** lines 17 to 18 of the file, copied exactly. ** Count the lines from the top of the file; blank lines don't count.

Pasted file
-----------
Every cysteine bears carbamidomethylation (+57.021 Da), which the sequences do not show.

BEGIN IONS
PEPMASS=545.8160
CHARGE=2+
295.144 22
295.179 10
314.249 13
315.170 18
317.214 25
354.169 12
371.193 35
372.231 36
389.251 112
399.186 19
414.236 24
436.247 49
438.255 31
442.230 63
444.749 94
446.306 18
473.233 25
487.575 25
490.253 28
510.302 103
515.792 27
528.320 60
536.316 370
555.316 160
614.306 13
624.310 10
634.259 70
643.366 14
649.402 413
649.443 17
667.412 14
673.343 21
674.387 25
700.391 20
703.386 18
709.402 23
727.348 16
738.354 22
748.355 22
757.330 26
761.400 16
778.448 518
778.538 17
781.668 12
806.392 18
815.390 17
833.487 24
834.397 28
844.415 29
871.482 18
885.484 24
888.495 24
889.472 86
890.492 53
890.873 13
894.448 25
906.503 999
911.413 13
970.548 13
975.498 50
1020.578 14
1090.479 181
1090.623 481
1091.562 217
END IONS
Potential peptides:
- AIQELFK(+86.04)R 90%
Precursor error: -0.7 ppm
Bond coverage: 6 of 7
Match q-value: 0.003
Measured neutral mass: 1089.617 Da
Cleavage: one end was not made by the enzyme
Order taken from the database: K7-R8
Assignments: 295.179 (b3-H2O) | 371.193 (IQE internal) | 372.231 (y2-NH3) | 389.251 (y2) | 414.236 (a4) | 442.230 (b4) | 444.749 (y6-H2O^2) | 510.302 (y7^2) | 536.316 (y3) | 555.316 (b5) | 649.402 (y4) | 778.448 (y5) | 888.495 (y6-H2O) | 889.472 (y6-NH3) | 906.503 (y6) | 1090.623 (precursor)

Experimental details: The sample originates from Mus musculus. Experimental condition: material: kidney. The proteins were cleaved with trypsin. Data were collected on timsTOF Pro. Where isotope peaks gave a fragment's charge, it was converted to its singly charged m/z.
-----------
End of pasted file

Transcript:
438.255 31
442.230 63